This is an inexorable trend. For example, 1000s of years ago one had to carry around a slap of Iron to make a payment. This required payments to be coalesced supporting the Transaction Cost Theory of the Firm (which is antithetical to the maximum division-of-labor and its End-to-end Principle implication).

The argument against micropayments was the cognitive cost places a lower bound on the transaction size, but this cognitive decision process can be automated for the user. For example, I join a dating site and agree to pay 1 cent per message I send, thus I only make this cognitive decision once for all micropayments I do and this eliminates the need for a CAPTCHA or some other intrusive means of preventing spam (a form of Sybil attack).

It is precisely because of this cognitive load that non-micropayments can't scale to maximum division-of-labor. How many experts can you reason about to pay $100-$1000 each for some service? But let's say you can automate by agreeing to pay 1 cent per research paper accessed then you can preview unlimited experts without cognitive load on each transaction.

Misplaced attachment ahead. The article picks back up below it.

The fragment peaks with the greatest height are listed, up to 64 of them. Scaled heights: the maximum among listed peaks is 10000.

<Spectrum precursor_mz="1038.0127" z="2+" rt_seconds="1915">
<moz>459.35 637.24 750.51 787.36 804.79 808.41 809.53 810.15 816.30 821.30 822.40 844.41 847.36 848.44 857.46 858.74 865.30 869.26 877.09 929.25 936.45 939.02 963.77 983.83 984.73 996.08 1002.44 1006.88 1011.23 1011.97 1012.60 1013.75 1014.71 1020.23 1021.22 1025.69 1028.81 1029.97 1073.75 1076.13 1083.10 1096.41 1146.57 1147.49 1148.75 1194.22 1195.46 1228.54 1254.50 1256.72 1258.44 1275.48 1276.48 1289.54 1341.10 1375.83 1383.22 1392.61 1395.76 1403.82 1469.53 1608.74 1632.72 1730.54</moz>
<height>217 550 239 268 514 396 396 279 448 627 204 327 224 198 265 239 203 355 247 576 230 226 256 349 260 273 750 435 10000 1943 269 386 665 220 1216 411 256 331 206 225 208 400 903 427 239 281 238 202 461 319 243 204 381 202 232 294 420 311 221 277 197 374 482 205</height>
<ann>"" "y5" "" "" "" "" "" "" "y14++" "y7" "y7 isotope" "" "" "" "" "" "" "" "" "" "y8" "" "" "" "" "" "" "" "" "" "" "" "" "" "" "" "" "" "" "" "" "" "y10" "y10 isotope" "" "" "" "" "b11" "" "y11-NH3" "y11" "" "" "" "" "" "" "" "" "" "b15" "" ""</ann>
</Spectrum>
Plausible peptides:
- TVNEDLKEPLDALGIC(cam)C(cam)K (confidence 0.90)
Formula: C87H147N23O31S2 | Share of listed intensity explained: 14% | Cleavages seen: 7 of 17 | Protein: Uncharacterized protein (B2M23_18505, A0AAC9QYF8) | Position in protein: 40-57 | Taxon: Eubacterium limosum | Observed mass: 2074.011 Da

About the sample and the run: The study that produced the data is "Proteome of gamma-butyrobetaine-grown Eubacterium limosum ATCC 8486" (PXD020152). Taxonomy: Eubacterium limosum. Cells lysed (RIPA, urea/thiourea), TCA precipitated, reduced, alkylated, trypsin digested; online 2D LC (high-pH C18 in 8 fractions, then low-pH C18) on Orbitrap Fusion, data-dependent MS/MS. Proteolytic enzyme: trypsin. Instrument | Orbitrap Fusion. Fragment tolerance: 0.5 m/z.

Micropayments monetize the Gift Economy of the Knowledge Age. This is what Reddit and Doggie Coin were all about. Without that monetization, the Gift Economy devolves into corporate sponsorship of those with reputation which all that centralized evil of the Transaction Cost Theory of the Corporation.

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June 06, 2015, 12:12:36 AM
 #25637

Most chineese outsource their servers for obvious reasons. Its not the service providers location that counts but rather the location of their contractors. Nice try Wink